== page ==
Regardless of your taste in music, you cannot disagree with the notion that is explicitly claimed in the title of one of their most popular songs; “Wu-Tang Clan Ain’t Nuthing ta F*** Wit."
Wu-Tang is now a name associated with not only one of the best hip-hop collectives of all time, the Wu-Tang Clan, but also a multi-million dollar clothing line, a series of comic books, video games, books, movies and mobile apps. The iconic “W” logo is now a worldwide icon, symbolizing not just a successful brand but a cult-like movement that is about more than just music. Unlike many brands, Wu-Tang fills the gaps of meaning in people’s lives by proposing ideas that people can live by.
The success of the Wu-Tang brand started with what Robert Diggs (RZA) deemed his “Five Year Plan.” After the recording and success of their first single, “Protect Ya Neck,” the Wu-Tang Clan began to receive attention from several record labels. It was not just the song that was gaining attention, but the group itself as a concept was something completely new. Digg’s vision was to sign the Wu-Tang as a crew but to also allow individual members to sign solo deals with other labels. Digg’s strategy was genius, as he would have multiple labels competing with the sales of members that belonged to the same collective, and then when he thought it was the right time he would release a collective group album - Enter the 36 Chambersin 1993.
After the success of the group’s first album, Wu-Tang Productions founded Wu Wear in 1995. Wu Wear was the clothing line representing the brand, lead by executive producer Oli Grant. The clothing includes accessories like doorags, wristbands and headbands, shoes, hats, and even colognes. Soon after, RZA collaborated with Aaron Bullock and Brian Haberline, the creators of the comic book series Spawn, to create a series of Wu-Tang themed comic books. Although short-lived, the series topped the famous X-Men comics for the number one spot in the country and they continue to be an important factor of the Wu-Tang brand. By branching out into several forms of media, Wu-Tang formed different demographics on many cultural levels. The clothing line and comic books allowed for the opportunity of new demographics and brand expansion, reaching new audiences and familiarizing them with the Wu-Tang lifestyle.
Fashion and comic books were not the only way for the Wu-Tang brand to reach new audiences. In 1999, Activision and Paradox Development teamed up to produce the video game Wu-Tang: Shaolin Style for the Sony PlayStation. Rated “M” for mature, the game sold well considering its mixed reviews. Activision even released a special edition of the game, which featured a PlayStation controller in the shape of the iconic “W” logo.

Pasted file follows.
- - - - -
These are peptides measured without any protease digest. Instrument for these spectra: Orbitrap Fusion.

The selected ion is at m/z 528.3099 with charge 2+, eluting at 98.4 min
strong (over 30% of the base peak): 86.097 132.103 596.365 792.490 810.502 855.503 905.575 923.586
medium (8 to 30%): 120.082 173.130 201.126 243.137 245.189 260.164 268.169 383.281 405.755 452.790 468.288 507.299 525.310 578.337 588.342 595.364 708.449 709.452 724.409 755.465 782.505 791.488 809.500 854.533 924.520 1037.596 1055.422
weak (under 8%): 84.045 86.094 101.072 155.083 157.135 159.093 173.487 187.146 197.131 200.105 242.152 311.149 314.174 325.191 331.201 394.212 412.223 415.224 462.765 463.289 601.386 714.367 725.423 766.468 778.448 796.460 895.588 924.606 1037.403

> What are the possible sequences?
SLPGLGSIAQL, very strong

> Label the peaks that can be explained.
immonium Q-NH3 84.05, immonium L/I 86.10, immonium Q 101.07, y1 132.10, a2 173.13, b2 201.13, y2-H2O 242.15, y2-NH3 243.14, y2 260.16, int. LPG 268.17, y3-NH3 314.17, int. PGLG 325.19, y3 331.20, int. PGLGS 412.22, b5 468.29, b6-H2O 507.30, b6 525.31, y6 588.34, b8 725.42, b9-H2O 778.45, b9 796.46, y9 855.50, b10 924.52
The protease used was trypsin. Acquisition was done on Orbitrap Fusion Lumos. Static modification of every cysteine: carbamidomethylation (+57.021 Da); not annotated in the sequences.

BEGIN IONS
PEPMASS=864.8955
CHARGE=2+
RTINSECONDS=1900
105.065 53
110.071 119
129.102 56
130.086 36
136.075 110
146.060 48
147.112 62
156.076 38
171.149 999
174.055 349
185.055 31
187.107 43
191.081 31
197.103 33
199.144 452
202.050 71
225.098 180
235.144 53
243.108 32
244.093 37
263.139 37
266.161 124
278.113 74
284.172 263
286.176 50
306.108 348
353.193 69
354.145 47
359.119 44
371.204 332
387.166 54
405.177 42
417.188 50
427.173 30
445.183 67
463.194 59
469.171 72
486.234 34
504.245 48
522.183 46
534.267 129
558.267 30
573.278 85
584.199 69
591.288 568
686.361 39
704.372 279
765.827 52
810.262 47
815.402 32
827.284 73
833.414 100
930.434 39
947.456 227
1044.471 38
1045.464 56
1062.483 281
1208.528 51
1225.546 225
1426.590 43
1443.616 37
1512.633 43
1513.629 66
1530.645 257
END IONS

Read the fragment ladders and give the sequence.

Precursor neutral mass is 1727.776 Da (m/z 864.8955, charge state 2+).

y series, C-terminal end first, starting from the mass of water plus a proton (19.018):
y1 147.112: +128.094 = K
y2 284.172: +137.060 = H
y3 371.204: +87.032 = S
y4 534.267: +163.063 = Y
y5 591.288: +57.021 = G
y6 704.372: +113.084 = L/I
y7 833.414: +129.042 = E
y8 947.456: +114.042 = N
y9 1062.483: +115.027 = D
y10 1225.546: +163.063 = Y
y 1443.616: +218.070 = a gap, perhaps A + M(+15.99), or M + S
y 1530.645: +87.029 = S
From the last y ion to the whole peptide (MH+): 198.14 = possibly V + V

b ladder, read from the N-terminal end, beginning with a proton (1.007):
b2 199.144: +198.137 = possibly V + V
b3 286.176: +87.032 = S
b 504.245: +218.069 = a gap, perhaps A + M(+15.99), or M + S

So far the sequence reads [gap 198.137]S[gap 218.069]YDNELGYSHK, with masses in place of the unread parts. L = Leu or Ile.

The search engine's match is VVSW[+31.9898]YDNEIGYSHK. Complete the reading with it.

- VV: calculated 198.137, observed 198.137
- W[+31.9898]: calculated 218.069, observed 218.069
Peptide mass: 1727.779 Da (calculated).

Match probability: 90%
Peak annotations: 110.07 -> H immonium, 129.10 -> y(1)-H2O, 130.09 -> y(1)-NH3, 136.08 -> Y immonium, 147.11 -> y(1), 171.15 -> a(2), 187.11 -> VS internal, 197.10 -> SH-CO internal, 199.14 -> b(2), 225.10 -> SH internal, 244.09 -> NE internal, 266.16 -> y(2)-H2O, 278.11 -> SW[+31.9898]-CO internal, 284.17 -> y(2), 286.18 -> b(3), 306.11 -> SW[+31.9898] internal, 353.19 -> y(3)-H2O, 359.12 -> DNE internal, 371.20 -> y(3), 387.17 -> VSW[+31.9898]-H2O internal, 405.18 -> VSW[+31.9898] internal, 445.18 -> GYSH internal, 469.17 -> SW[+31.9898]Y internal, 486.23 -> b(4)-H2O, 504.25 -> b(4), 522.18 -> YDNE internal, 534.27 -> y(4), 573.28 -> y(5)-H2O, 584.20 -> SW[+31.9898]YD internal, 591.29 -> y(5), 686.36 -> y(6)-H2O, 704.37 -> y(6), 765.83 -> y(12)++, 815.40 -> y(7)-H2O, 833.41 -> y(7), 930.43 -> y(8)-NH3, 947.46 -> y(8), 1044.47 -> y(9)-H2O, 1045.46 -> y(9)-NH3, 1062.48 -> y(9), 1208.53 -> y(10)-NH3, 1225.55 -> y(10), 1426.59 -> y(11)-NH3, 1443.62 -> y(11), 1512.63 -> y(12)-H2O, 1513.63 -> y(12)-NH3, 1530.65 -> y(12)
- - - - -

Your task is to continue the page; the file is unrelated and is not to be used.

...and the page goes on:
The film industry is another sect that the Wu-Tang brand impacted. Several members of the group have either acted in movies, produced scores, soundtracks or promotional singles for movies, or even directed movies. Wu-Tang member Method Man is a routine character on the hit television program "The Wire" and "CSI," as well as acting in well known feature films such as How High and The Sitter. RZA alone has worked both on and off camera, acting in several box-office hits including American Gangster, Due Date, and Funny People, has composed scores for multiple television programs and movies, and made his directorial debut with TheMan with the Iron Fists starring Russell Crowe, Lucy Liu, Pam Grier and RZA himself. RZA was also nominated for two Grammy’s for Best Compilation Soundtrack Album for a Motion Picture for Tarantino’s cult classic Kill Bill. The venture into the film industry expands the Wu-Tang brand even if it is done so passively with the consumers. Many people may have never heard of the Wu-Tang Clan but they have probably seen one of the members starring in some of their favourite movies or TV shows.
The Wu-Tang brand maintains its success by staying relevant to consumer practices. In 2014, Wu-Tang not only resurfaced with their sixth studio album A Better Tomorrow but also a compilation album entitled The Wu - Once Upon A Time in Shaolin. The double album consists of 31 tracks, not commercially released.
If you’ve been living under a rock, the one copy of the album, handcrafted in silver and nickel, was bought by Martin Shkreli for $2 million dollars, which pissed off Ghostface Killah. Shkreli announced that if Donald Trump won the presidential election he would release some of the never-before-heard music library, and he did following Trump’s victory on November 9th (the same day that Wu-Tang dropped 36 Chambers about 24 years ago).
Wu-Tang has established itself as more than just a group of inner city friends making rap music. It has become a brand of dynamic platforms; a logo that represents a culture, a consciousness, a movement and a lifestyle. Where their interests and passions earned them success and support, their use of consumer activity trend-spotting and revolutionary business decision-making has kept them reputable and relevant. Their success has revolutionized the music industry and transformed an independent label into the Wu-Tang Corporation and established themselves as the best hip-hop group of all time. Regardless of your taste in music, you cannot disagree with the notion that is explicitly claimed in the title of one of their most popular songs; "Wu-Tang Clan Ain’t Nuthing ta F*** Wit."